Wednesday, August 29, 2007

More meditations on the curve of music history

The estimable Steve Hicken of Listen has a thoughtful post about the shape of music history. Finding the most appropriate geometry is an interesting problem, depending upon the number of parameters you'd like to account for, and whether the extent of a single parameter is expressible on an open or closed line. (Since I've been arguing for the complexity of some simplicity and vice versa, the geometry of my private musical-historical space might well fit on a torus. Leaving once again the question: Does it sound like a doughnut?)

And over at Sound & Fury, the sometimes sound and always furious ACD notes a recent opinion from musicological forensics. Beethoven is said to have died prematurely, due to lead poisoning caused by the malpractice of his own physician. This, of course, connects to a favorite theme of my own, the misplaced teleological approach to the later works of composers. Had he lived longer, Beethoven would surely have produced another couple of symphonies (if not more -- increased fluency in late life is not unknown), so discourse about the finality of the Nachlass is fundamentally mistaken.


Charles Shere said...

Ah, but Beethoven didn't live longer, is the point, nor did Mozart, Schubert, Mahler... and I believe they knew they weren't going to last much longer, is why their last music took the direction it did.

A better approach to this might be to observe the output of composers cut down by accident, quite unforeseen. Did they compose Nachlassen? I doubt it.

Then there are those who may have thought they were at death's door, but rallied for another twenty years or more... Strauss comes to mind. When he finally was dying, asked what it was like, "Why, just as I wrote about it in Tod und Verklärung," said he.

Daniel Wolf said...

Charles --

Okay, you're probably right about Schubert, but we'll have to disagree on the others.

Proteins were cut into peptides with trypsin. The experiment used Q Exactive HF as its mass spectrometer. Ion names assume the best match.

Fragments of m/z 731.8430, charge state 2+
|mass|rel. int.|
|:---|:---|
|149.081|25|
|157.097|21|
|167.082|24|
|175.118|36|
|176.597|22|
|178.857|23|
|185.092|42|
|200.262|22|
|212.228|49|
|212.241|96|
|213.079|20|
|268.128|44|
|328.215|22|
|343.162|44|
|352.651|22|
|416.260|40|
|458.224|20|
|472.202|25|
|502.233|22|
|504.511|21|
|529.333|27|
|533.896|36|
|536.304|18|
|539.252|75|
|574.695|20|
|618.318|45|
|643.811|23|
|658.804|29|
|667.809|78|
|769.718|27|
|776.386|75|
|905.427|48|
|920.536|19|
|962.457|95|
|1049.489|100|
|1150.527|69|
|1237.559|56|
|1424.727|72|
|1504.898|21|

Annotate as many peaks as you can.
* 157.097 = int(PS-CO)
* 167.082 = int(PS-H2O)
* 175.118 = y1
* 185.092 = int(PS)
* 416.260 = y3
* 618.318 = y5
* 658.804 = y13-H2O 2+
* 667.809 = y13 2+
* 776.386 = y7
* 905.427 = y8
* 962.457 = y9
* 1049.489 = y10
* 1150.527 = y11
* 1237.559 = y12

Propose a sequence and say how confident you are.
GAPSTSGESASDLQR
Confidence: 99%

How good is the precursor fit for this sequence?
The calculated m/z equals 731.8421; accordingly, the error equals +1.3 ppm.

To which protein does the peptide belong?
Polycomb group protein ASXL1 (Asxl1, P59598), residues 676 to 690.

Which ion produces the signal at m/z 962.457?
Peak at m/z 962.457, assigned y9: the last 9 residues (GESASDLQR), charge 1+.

There is a paucity of evidence about Mozart, but the course of his last year suggests something other than a musician resigned to death. His financial affairs had stabilized, if not improved substantially. The Magic Flute, the Clarinet and Bb Piano Concerto, and the smaller Freimauer Kantata were all successes, to which I would add the revision of the G minor symphony and Ave Verum Corpus and la Clemenza da Tito, a work which has received some welcome reevaluation in recent years. And, perhaps, most of all, the best evidence is that the completed fragments of the Requiem were done well before his illness.

I'm more certain that I'm correct about Beethoven. Although concentrating on quartets in his last two years, Beethoven had plans for substantial new works, including an additional symphony and several ideas for an opera. Moreover, the tone of the last works is seldom that of someone planning to die (like Strauss, perhaps, he had already explored that trope earlier on) but rather that of a musician with a lot more to accomplish.

Finally, in Mahler's case, Das Lied von der Erde and the Ninth Symphony were both completed well before his illness (streptoccal blood infection) which came suddenly in Feb. 1911 (he died in May 1911 with the ms. of the Tenth incomplete). I can't imagine that he would have taken on his contract in New York nor would he have chosen to have his final work deal deal with the inconclusivity of a "Purgatorio". Like Beethoven, he was clearly a composer with further ambitions.

Charles Shere said...

A key word here is "ambitions." Ambitions; intentions; desires; ideas. I'm sure both Mozart and Beethoven had lots left they could have done, and plenty of ideas about how they might have done it. I do think, though, that Mozart (and Mahler) were aware of the probable imminence of death. (Mahler of course knew about his weak heart long before the strep infection.)

As to the inconclusivity of Purgatory -- Mahler was among other things an ironist; what better way to abandon the mortal career?

Where's Rossini in this? Would Mozart have gone his route, given the changing fashions in the opera business?

Where's Sibelius? Where, most tragically of all I think, Ravel? Ives?